We may well have fallen very short by teaching generations upon generations of children to apologise, and not to see the necessary value in amendment, the need for active responsibility, and for literally participating in helping assist and restore that which was created as a result of their error.

These are thoughts I have been challenged by recently, and they have got me really thinking about what it means to guide our children in their inter-personal interactions with others. We all want our children to communicate well, and have positive inter-personal skills in place when socialising with others - so perhaps we need to really think through what are the real consequences of what we are teaching them, that little bit more.


DIY Diva: Pedestal Serving Dishes

A couple of charity shop items and a tube of super glue......

With everything clean and dry, the glue is applied.

The two items are carefully aligned and placed so the glue adheres them together.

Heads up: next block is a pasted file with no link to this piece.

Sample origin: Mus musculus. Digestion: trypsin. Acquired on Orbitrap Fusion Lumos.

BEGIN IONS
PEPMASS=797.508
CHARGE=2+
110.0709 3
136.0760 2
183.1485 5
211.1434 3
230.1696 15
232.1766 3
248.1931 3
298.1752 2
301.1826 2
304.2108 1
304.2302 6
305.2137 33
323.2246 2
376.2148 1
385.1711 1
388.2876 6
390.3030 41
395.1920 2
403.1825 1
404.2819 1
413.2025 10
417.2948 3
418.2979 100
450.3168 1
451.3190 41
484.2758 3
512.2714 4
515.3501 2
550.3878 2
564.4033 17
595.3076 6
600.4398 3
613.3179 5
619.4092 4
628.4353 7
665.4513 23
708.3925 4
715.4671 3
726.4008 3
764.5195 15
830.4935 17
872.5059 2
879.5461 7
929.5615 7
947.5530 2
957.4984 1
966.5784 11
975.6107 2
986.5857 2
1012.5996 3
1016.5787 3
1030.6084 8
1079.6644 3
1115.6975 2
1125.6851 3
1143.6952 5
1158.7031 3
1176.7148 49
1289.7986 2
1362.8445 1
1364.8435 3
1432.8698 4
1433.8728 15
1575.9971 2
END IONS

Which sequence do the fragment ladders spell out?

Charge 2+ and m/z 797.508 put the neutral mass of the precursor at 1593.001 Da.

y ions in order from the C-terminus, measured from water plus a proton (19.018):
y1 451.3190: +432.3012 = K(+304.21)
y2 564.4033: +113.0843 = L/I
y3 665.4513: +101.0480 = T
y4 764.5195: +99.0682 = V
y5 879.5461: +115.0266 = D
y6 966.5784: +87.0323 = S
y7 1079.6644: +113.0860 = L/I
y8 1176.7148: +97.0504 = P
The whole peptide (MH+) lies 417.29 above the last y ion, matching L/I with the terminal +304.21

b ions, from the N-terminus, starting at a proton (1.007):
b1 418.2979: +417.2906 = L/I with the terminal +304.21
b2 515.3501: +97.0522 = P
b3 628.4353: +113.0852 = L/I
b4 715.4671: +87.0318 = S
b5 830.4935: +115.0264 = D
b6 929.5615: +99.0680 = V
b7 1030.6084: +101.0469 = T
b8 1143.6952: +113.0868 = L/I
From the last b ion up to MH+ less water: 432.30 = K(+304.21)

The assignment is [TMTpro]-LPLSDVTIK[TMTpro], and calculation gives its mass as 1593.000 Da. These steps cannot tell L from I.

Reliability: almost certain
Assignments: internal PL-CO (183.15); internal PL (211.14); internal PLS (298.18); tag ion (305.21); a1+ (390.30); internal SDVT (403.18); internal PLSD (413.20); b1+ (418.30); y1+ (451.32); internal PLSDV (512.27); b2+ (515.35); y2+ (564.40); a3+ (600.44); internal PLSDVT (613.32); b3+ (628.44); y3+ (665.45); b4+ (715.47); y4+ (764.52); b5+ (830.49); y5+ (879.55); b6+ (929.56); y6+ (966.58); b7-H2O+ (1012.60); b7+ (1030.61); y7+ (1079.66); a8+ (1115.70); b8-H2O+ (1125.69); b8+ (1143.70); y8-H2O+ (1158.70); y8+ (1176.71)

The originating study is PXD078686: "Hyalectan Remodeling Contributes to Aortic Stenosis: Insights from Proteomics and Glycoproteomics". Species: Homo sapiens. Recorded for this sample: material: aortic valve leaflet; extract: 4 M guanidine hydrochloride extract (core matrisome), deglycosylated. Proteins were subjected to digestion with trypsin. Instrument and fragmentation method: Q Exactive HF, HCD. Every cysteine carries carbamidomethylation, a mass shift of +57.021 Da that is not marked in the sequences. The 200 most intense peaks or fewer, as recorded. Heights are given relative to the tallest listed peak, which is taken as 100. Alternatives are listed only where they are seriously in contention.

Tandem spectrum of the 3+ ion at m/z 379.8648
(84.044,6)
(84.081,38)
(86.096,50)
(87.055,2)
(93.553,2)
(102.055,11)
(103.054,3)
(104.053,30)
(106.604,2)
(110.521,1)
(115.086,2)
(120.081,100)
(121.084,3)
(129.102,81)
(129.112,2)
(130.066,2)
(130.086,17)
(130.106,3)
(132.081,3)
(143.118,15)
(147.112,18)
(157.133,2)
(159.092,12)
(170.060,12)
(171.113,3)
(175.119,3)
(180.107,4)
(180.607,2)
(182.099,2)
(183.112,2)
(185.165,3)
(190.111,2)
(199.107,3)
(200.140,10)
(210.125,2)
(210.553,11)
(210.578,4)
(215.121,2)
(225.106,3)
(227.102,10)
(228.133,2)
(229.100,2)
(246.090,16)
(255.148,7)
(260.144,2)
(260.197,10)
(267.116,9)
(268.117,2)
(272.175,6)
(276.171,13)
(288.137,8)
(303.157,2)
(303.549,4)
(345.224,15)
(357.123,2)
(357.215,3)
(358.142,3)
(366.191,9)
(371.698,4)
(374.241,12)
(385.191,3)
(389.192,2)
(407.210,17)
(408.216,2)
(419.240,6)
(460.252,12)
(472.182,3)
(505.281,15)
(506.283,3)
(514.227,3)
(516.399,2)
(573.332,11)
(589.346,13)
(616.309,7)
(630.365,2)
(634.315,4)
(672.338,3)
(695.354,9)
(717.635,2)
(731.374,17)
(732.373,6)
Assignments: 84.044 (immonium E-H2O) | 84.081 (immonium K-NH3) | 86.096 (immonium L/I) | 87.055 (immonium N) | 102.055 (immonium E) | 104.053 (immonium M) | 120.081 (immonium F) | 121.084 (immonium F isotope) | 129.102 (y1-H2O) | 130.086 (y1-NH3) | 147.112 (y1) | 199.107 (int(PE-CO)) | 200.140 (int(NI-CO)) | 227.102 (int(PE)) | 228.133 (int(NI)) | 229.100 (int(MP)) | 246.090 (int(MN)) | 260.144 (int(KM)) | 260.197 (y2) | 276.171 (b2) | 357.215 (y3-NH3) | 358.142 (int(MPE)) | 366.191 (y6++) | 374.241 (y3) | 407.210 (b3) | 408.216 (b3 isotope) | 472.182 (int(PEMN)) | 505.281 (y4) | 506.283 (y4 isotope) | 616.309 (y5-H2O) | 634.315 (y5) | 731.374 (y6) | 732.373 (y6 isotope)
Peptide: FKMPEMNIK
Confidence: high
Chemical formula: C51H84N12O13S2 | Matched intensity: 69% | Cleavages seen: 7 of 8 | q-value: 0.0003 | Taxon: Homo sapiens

Put aside to allow the glue to dry, they will soon be ready.

The result? A collection of rather glamorous new pedestal serving dishes. Ta da!

Homeschooling: Book Haul #3

It is amazing what lovely books you can find in church opportunity shops and even recycling centre shops. I was delighted to get this haul of books today. There are a number of classic books, as well as early readers.

October has been a wonderful month for finding pre-loved books, to add to our home library collection. Perhaps there are a number of people doing a sort out of their home library bookshelves, as part of their current spring cleaning? October has certainly been a great month for finding books in good pre-loved condition, and at very reasonable prices, from what I have experienced this past month!

Another really great haul of pre-loved books, obtained while out visiting another local community. These were all fantastic finds for sure!